Mark Needham

Thoughts on Software Development

Haskell: Processing program arguments

with one comment

My Prismatic news feed recently threw up an interesting tutorial titled ‘Haskell the Hard Way‘ which has an excellent and easy to understand section showing how to do IO in Haskell.

About half way down the page there’s an exercise to write a program which sums all its arguments which I thought I’d have a go at.

We need to use the System.getArgs function to get the arguments passed to the program. It has the following signature:

> :t getArgs
getArgs :: IO [String]

Using that inside a ‘do’ block means that we can get the list of arguments as a List of String values.

We then need to work out how to convert the list of strings into a list of integers so that we can add them together.

The way I’ve done that before is with the read function:

> map (\x -> read x :: Int) ["1", "2"]

That works fine as long as we assume that only numeric values will be passed as arguments but if not then we can end up with an exception:

> map (\x -> read x :: Int) ["1", "2", "blah"]
[1,2,*** Exception: no parse

I wanted to try and avoid throwing an exception like that but instead add up any numbers which were provided and ignore everything else. The type signature of the function to process the inputs therefore needed to be:

[String] -> [Maybe Int]

With a bit of help from a Stack Overflow post I ended up with the following code:

import Data.Maybe
intify :: [String] -> [Maybe Int]
intify =  map maybeRead2
maybeRead2 :: String -> Maybe Int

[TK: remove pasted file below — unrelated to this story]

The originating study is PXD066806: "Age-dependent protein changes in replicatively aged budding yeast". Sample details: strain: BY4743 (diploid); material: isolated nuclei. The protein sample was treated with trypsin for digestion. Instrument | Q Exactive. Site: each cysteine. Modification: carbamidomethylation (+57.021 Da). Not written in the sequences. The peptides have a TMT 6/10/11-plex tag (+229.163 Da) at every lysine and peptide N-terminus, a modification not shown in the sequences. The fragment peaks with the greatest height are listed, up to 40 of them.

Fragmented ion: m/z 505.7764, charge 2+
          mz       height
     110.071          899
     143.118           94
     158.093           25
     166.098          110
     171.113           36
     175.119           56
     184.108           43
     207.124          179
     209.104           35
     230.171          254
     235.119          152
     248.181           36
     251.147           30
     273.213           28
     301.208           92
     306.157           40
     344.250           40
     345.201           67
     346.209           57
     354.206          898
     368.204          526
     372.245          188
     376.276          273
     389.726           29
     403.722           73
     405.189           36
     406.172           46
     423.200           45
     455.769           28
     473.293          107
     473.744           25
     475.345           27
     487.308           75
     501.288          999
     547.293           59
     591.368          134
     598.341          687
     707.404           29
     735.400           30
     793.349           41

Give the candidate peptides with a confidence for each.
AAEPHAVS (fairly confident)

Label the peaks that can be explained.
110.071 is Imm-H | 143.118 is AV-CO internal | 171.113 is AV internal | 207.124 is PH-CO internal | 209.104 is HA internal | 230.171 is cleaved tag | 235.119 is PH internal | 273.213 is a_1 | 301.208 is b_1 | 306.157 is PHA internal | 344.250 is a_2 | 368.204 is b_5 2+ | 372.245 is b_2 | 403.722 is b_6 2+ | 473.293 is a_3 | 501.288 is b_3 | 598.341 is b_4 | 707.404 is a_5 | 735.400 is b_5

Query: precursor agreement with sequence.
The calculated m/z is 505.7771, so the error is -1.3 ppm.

maybeRead2 = fmap fst . listToMaybe . reads

reads has the following signature:

> :t reads
reads :: Read a => ReadS a

which initially threw me off as I had no idea what ‘ReadS’ was. It’s actually a synonym:

type ReadS a = String -> [(a,String)]

(defined in ./Text/ParserCombinators/ReadP.hs)

In our case I thought it’d do something like this:

> reads "1"
[(1, "1")]

But defining the following in a file:

a :: [(Int, String)]
a = reads "1"

suggests that the string version gets lost:

> a

I’m not sure I totally understand how that works!

Ether way, we then take the list of tuples and convert it into a Maybe using listToMaybe. So if we’d just parsed “1” we might end up with this:

> listToMaybe [(1, "")]
Just (1,"")

I only have a basic understanding of fmap yet because I’m not up to that chapter in ‘Learn Me A Haskell‘.

As far as I know it’s used to apply a function to a value inside a container type object, i.e. the Maybe in this case, and then return the container type with its new value

In our case we start with ‘Just(1, “”)’ and we want to get to ‘Just 1’ so we use the ‘fst’ function to help us do that.

The main method of the program reads like this to wire it all together:

main = do args <- getArgs
          print (sum $ map (fromMaybe 0) $ (intify args))

I’m using fromMaybe to set a default value of 0 for any ‘Nothing’ values in the collection.

I compile the code like this:

> ghc --make learn_haskell_hard_way 
[1 of 1] Compiling Main             ( learn_haskell_hard_way.hs, learn_haskell_hard_way.o )
Linking learn_haskell_hard_way ...

And then run it:

>./learn_haskell_hard_way 1 2 3 4    
> ./learn_haskell_hard_way 1 2 3 4 mark says hello 5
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Written by Mark Needham

April 8th, 2012 at 8:11 pm

Posted in Haskell

Tagged with

  • David Turner

    Hi Mark,

    The string that reads returns is whatever’s left after it parsed as much as it could, so ‘reads “1x” :: [(Int, String)] == [(1, “x”)]’. That’s why for a successful parse you are seeing an empty string, but beware that some illegal input (e.g. “1x”) will be handled by your program.

    Here map (fromMaybe 0) is just fine, but a handy function to know when you’re trying to turn a list of Maybes into a list of the actual values is catMaybes, which removes the Nothings and unwraps the Justs.